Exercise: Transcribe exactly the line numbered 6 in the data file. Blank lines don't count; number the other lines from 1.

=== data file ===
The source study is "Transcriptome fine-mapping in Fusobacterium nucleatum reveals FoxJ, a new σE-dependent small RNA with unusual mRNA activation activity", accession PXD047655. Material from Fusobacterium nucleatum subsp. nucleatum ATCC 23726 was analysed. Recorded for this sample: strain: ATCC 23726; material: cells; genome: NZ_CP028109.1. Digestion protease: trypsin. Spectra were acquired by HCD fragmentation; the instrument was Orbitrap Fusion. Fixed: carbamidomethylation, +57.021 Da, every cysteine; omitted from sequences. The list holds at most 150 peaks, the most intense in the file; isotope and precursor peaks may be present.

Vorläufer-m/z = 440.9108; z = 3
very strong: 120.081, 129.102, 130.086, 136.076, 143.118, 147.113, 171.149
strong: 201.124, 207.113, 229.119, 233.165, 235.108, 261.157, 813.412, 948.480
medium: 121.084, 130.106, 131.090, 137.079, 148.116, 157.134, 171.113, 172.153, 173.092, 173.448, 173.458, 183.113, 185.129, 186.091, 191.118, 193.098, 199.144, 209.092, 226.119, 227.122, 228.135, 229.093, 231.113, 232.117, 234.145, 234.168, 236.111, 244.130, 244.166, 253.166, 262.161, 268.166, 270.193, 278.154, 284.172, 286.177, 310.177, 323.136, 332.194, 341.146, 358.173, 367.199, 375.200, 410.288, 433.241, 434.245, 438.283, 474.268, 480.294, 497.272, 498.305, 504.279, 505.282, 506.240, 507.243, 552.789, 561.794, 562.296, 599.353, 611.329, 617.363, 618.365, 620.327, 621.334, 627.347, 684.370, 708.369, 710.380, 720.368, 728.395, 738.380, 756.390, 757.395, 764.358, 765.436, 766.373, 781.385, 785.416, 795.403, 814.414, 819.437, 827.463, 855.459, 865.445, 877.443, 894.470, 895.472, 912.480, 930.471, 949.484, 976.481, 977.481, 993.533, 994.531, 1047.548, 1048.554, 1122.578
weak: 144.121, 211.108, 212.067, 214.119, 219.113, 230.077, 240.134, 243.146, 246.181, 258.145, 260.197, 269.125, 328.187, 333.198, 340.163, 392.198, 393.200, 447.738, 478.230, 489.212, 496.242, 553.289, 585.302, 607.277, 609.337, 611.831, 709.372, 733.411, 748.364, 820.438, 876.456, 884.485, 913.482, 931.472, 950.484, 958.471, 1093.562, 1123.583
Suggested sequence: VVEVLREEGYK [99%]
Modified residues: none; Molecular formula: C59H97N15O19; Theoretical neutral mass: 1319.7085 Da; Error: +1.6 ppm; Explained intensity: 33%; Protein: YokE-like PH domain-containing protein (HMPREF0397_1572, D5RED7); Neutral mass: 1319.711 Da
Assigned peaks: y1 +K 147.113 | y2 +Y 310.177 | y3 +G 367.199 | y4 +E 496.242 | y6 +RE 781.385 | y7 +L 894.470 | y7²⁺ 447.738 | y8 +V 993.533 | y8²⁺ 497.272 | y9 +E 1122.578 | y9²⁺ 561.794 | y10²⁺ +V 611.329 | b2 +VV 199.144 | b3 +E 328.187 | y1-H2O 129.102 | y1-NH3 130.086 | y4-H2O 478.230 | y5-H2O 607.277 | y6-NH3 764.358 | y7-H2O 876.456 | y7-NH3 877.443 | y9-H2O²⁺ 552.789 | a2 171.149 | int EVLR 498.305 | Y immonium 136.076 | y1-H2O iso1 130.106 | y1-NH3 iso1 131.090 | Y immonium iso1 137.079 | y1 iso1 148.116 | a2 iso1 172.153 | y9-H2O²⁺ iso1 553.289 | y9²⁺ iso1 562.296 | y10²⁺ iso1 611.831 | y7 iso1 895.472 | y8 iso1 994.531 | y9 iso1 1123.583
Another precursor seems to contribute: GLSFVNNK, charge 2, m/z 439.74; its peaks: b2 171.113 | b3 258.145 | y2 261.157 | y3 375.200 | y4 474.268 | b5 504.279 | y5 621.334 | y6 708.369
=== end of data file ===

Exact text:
weak: 144.121, 211.108, 212.067, 214.119, 219.113, 230.077, 240.134, 243.146, 246.181, 258.145, 260.197, 269.125, 328.187, 333.198, 340.163, 392.198, 393.200, 447.738, 478.230, 489.212, 496.242, 553.289, 585.302, 607.277, 609.337, 611.831, 709.372, 733.411, 748.364, 820.438, 876.456, 884.485, 913.482, 931.472, 950.484, 958.471, 1093.562, 1123.583